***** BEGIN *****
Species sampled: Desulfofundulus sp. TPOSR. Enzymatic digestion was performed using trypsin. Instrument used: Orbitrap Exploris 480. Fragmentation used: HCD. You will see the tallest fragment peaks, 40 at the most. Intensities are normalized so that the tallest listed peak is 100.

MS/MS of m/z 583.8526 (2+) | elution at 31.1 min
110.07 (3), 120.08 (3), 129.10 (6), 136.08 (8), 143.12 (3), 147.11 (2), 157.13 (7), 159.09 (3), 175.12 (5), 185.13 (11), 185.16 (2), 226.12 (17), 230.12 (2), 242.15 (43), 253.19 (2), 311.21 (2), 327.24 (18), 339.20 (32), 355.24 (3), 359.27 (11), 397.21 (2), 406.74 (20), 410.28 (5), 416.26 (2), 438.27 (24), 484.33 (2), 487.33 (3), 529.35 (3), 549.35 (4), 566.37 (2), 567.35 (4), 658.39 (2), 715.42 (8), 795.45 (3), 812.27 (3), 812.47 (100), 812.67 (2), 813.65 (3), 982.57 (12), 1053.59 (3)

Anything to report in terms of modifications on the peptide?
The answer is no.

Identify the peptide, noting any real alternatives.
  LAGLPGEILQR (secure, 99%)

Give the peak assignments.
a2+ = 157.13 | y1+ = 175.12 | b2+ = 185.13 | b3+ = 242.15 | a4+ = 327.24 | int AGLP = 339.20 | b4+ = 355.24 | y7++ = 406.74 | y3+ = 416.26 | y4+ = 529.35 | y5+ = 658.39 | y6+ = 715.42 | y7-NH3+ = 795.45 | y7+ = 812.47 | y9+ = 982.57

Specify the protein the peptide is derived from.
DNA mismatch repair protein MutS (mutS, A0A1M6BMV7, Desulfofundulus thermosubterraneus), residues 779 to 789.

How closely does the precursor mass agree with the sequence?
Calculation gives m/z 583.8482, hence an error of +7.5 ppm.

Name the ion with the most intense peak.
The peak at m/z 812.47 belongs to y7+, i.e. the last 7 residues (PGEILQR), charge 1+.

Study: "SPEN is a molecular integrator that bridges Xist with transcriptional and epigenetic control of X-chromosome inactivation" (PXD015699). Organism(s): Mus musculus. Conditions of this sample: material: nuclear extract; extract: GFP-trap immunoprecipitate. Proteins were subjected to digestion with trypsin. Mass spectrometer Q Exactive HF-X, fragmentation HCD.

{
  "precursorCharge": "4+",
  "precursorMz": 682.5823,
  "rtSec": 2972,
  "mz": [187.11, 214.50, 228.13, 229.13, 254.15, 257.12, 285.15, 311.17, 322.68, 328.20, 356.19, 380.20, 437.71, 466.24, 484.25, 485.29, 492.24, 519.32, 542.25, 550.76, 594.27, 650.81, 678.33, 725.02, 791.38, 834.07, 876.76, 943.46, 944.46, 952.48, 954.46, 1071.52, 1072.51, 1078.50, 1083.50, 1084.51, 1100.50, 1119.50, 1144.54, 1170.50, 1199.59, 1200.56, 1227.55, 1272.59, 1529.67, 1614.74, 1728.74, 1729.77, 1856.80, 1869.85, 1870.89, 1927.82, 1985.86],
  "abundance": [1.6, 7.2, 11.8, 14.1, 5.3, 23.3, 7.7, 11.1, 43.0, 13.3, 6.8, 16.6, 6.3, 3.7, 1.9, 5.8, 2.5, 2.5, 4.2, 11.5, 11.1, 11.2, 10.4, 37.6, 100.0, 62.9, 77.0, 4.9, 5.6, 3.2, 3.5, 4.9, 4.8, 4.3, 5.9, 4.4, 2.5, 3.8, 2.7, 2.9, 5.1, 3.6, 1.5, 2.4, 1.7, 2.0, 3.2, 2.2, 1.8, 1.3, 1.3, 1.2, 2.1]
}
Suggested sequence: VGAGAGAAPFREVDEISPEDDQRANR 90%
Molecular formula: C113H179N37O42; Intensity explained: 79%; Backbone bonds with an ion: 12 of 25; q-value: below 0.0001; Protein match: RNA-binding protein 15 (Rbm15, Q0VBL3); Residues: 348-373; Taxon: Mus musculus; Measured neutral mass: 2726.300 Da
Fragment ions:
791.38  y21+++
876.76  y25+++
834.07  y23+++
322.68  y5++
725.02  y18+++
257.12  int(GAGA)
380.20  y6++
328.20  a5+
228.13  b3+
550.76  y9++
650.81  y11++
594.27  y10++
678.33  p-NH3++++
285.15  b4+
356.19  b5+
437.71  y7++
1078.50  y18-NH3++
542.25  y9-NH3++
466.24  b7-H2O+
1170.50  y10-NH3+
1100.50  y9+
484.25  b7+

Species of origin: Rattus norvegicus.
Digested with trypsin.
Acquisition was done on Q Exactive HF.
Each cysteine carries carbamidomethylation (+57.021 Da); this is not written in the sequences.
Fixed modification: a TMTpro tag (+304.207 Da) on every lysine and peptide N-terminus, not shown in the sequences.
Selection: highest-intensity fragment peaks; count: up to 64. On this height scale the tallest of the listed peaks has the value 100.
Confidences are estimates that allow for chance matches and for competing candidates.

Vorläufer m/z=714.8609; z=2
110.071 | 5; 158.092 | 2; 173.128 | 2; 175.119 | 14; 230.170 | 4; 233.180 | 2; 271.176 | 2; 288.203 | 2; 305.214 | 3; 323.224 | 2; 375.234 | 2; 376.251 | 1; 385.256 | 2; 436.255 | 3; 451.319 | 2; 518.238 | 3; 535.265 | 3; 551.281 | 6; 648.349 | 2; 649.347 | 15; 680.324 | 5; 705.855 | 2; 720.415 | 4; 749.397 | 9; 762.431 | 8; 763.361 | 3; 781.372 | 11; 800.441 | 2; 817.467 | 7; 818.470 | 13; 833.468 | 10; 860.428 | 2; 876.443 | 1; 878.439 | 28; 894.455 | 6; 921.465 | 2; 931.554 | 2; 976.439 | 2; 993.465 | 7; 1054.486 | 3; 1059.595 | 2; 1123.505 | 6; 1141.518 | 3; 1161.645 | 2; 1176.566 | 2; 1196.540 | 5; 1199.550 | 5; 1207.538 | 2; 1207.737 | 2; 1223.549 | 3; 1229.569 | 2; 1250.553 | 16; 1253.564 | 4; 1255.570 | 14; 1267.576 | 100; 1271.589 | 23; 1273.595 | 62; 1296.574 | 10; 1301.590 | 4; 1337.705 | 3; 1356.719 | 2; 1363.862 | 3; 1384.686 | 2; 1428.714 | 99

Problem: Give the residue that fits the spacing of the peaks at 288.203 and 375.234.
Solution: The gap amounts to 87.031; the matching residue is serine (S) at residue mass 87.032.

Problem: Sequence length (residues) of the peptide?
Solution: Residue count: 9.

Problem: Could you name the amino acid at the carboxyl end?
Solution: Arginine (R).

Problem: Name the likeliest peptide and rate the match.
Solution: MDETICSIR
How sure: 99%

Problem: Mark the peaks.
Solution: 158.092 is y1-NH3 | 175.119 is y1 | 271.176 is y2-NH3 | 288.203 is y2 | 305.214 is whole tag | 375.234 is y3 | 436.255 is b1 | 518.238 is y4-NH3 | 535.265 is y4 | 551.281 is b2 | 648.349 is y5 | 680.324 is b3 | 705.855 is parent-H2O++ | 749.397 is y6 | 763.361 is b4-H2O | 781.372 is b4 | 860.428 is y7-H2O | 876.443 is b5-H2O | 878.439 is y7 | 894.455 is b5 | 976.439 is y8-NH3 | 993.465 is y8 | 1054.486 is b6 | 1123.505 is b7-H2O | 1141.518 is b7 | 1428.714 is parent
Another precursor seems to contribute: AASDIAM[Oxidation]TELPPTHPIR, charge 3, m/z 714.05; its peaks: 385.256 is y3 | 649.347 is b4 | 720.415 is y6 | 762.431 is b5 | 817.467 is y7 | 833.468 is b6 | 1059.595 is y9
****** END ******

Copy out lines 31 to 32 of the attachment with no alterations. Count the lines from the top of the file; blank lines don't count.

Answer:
725.02  y18+++
257.12  int(GAGA)